Dave Becker


“I had been struggling with the umptenth rewrite of my resume for weeks, unable to get it to speak out for me. Then a mutual friend recommended Cheryl. I didn't call her right away since I stubbornly insisted to myself that I could do it without help. Finally, I realized that I needed a new set of eyes and some new thinking. Cheryl's response knocked me over. In a few short days I had a powerful resume that is exactly what I was looking for as well as a cover letter that I can easily customize. Cheryl delivers!

Richard Floyd


Cheryl wrote my resume, and after weeks of sending out my old resume and getting no phone calls, as soon as I got the first draft I sent it to a few job listings and was 5 for 6 in return phone calls- yes 5 for 6!!!..after no responses in the first 2 weeks; Cheryl's work made that much of a difference!! I know anyone looking to move on from where they are working and needs that GREAT resume should contact Cheryl immediately.”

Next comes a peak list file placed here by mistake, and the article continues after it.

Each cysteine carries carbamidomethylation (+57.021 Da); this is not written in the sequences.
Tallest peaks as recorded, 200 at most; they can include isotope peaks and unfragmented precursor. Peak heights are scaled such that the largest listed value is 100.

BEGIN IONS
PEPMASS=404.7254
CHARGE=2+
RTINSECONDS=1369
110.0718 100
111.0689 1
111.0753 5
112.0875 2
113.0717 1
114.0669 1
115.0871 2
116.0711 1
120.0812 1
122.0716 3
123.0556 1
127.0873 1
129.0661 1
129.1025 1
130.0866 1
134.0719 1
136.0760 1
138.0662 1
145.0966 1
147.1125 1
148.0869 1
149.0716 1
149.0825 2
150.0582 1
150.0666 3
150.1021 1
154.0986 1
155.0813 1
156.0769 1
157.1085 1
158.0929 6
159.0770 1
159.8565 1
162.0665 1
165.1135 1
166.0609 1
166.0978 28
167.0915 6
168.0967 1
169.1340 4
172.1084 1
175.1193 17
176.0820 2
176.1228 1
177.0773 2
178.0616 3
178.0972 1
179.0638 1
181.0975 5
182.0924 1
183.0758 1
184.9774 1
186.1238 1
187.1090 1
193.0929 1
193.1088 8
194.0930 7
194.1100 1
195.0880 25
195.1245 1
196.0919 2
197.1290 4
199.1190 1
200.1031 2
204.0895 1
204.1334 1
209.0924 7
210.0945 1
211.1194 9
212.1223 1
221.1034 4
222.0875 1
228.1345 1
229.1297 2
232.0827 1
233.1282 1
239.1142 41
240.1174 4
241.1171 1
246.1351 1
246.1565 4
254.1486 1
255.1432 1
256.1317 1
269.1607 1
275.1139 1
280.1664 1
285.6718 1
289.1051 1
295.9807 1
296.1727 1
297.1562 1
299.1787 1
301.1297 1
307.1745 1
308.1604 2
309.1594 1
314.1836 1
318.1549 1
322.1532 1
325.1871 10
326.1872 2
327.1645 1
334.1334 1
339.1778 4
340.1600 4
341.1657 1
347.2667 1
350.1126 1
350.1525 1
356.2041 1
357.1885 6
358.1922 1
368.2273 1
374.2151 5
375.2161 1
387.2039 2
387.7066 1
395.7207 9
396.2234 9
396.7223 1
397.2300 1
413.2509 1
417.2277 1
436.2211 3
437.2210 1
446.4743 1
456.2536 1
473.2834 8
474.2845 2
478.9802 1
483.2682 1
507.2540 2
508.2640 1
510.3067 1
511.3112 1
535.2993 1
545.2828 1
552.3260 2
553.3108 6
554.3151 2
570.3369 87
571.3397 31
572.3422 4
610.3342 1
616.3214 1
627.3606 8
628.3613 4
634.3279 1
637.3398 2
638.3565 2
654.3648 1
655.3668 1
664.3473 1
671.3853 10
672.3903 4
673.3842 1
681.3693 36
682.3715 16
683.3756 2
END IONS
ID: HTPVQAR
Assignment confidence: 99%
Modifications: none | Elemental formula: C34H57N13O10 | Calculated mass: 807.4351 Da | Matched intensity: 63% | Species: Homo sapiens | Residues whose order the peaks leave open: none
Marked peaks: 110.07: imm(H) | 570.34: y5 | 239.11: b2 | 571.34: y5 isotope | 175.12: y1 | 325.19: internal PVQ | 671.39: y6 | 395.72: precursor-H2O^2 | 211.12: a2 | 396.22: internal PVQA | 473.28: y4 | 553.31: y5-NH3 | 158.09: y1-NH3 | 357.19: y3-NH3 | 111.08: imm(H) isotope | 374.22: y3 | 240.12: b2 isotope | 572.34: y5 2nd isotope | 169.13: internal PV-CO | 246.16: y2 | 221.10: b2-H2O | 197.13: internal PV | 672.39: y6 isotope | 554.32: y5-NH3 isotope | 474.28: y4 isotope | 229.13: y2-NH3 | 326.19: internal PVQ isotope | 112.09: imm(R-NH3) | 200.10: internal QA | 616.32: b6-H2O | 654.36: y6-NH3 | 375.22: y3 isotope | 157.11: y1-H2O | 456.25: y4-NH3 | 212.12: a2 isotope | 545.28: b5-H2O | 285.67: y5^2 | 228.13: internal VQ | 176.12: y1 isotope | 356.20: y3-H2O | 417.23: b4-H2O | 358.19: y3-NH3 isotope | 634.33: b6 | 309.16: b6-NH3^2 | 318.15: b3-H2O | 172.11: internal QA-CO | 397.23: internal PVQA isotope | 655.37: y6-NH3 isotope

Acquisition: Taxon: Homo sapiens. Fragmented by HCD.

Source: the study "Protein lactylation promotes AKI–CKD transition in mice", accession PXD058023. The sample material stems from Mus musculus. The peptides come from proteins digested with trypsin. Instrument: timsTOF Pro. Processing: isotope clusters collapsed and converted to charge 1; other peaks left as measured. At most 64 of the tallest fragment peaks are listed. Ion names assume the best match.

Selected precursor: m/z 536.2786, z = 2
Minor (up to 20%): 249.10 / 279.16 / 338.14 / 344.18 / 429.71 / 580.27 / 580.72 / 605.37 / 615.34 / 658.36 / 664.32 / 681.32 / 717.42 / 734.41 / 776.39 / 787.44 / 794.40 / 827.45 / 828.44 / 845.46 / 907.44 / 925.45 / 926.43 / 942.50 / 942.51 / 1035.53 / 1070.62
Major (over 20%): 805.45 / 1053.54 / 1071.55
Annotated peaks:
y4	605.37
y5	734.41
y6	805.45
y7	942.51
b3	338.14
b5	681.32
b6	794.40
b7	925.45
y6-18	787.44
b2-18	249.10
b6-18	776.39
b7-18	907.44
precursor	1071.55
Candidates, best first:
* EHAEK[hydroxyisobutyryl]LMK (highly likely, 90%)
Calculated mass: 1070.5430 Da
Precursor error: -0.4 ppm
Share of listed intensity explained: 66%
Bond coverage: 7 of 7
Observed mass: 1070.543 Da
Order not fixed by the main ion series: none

Darrin Bailey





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I WANT TO WORK FOR YOU!

You finally found it!  The perfect company that you want to work for.  The company’s values align with yours, and you would be a great fit.  The only question is, “How do you get hired?”  The company does not know about you, and they are unaware that a great employee awaits them.

So how do you get their attention?  What steps should you take to land a position at the company of your dreams?

Here is how to get started: